Bright Star, the musical currently playing at Taproot Theatre Company, keeps toes tapping with the stories of two couples, Alice and Jimmy Ray in the 1920s, and Margo and Billy in the 1940s. Filling the stage with period-appropriate and lively dance numbers was the job of choreographer Katy Tabb, whose work has been seen at Village Theatre, Seattle Symphony and Showtunes, among others. Tabb talked to Encore Spotlight about how she tackled this show and how a solo moment amid couples dancing became her favorite.
Rosemary Jones: Bright Star tells two interrelated stories set in different time periods. How did you set the dances to reflect that?
Katy Tabb: Historical research is always a huge part of my choreographic process and certainly informed the movement in this case. The show flashes back and forth between the 1920s small-town Zebulon, and 1940s big city Asheville. At the Zebulon “Couple’s Day Dance,” I wanted to make sure that the dance truly felt like an exciting social event in a small Southern town rather than a highly choreographed or refined performance. The script details very specific steps as called out by the Dance Caller in this scene—it was a very fun challenge to decide how to interpret these commands. For the number “Another Round” I incorporated swing dance that was en vogue in 1940s America. It was important to me to accurately reflect what was happening in the dance halls as soldiers returned home from war.
Every show process starts with reading the script and listening to the score at least three times as I begin generating ideas for the choreography, followed by immense historic research. I will often listen to the popular music and watch film clips from the era (or eras) of a show to begin wrapping my head around the pulse and movement of the time period. Once I have some “big picture” ideas, I spend lots of time with the director discussing their vision and brain storming together. Typically auditions and casting follow—this step is always a very exciting part of my planning process. Watching future cast members in auditions always inspires new ideas! Actual movement invention and detailing of steps really begins in earnest after I know the cast and their unique skills. I typically have a very detailed plan for every number before heading into rehearsal, but my very favorite part of choreographing a show is exploring, changing and fine-tuning all of this brainstorming with the actors and creative team in the rehearsal room.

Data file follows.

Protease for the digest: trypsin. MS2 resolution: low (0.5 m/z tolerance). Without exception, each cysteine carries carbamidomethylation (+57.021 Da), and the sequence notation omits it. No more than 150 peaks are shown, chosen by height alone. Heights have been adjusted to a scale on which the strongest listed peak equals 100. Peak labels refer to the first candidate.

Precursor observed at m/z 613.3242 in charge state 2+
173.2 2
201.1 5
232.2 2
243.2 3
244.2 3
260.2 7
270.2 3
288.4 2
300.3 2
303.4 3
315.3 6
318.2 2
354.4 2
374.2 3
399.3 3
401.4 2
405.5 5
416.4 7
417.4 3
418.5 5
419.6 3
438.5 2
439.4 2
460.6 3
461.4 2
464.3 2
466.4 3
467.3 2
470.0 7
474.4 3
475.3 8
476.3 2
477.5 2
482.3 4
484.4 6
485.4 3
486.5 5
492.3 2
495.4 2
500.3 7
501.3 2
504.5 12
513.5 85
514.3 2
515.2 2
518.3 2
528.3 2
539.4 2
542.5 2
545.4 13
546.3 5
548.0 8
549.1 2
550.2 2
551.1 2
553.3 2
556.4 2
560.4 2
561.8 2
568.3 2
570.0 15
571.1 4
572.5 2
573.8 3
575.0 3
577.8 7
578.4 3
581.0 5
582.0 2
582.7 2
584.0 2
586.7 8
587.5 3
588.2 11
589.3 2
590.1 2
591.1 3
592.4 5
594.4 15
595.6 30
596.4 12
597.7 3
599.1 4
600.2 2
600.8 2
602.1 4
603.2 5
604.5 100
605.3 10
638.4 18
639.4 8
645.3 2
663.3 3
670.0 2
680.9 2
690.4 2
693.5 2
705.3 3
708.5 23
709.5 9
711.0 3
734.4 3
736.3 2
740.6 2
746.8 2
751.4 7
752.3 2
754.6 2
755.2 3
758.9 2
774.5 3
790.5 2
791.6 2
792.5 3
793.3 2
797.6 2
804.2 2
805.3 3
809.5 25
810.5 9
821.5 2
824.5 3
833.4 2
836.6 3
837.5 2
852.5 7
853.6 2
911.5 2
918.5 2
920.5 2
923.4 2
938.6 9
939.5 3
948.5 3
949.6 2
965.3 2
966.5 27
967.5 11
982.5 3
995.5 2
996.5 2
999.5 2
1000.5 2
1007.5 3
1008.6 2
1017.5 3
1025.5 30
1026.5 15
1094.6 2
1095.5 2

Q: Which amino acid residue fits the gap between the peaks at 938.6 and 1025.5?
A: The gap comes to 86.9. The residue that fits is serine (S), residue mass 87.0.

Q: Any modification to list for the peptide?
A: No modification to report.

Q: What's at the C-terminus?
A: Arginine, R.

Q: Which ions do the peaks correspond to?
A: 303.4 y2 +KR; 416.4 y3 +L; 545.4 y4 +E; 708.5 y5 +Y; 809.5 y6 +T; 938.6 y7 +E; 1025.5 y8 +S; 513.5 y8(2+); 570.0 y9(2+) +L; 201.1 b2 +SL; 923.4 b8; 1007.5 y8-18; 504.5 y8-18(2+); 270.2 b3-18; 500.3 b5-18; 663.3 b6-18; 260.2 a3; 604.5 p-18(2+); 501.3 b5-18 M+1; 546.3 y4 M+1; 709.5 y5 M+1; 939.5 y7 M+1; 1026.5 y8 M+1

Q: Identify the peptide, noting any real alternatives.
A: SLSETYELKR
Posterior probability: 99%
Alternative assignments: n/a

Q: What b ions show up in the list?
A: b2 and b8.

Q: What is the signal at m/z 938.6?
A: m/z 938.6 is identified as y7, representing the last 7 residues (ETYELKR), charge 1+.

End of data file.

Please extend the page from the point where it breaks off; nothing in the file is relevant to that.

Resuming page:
You regularly teach dance and also how to audition. What are your favorite classes to teach?
I absolutely love teaching Musical Theatre Dance—a class which allows me to explore the many styles of dance in theatre. On any given day, this class can explore a Jerome Robbins ballet, the specificity of Bob Fosse’s style, the athleticism of Newsies, the contemporary flavor of Wicked and beyond. Movement and dance in theatre requires versatility of its performers. Not only do actors need to be remarkable storytellers, they also need to have the “tools” to best tell their story. I find that the performers who continue to keep up with consistent training in a variety of dance styles (a tall order for a working artist) bring a greater wealth of possibility to a rehearsal room.
What type of training do you recommend for musical theatre performers?
Performers who have trained with a variety of dance teachers and choreographers tend to retain choreography more quickly and prove to be more adaptable to change and exploration during the creative process. I encourage all actors, whether they are a “trained” dancer or not, to take foundational ballet classes that will give them the dance vocabulary, fundamental technique, and connection to their physical instrument necessary for working with most choreographers in theatre.
Space is a bit of an issue on the Taproot stage—as is the closeness of the audience—so how do you choreograph in those parameters?
Interestingly enough, I find that having strict parameters actually frees space for creativity in my planning—these limits create structure for me to play within. I particularly love choreographing on Taproot’s Jewell Mainstage because it allows me to explore more interesting three-dimensional staging than I may be able to explore on a more traditional proscenium stage. On the Taproot stage, I constantly have to make sure that actors are changing direction to ensure that every audience member can experience the show completely—this requires a consistent flow of movement that is not necessarily required on the larger stages. Though space for dancing is more limited, I find that the opportunities for creative formation changes are particularly exciting in this space.
Which number was the biggest challenge?
Margo’s beautiful song “Asheville” was the number in this show that I most struggled with at first. The song itself is so beautiful, it could easily be done with Margo singing solo onstage in a spotlight, but I really wanted to utilize creative staging that would help to illustrate Margo’s experience as well as utilize the wonderful male backup vocalists in a unique way. I ultimately decided to play with staging a scene with the two customers (backup vocalists) in her bookshop; the movement “freezes” and “unfreezes” to highlight how Margo is feeling. Finessing this concept in tandem with specific, detailed lighting cues was very challenging. Despite it also being the most challenging number for me to create (and one of the more deceptively simple looking numbers), “Asheville” has become my favorite number in the show. The song is so sweet and I am proud of the full team collaboration and heart that went in to its creation.
Rosemary Jones has written about arts and culture in the Pacific Northwest for the Cornish Magazine, Capitol Hill Times, Encore, Examiner.com and others. Additional work can be seen at rosemaryjones.com.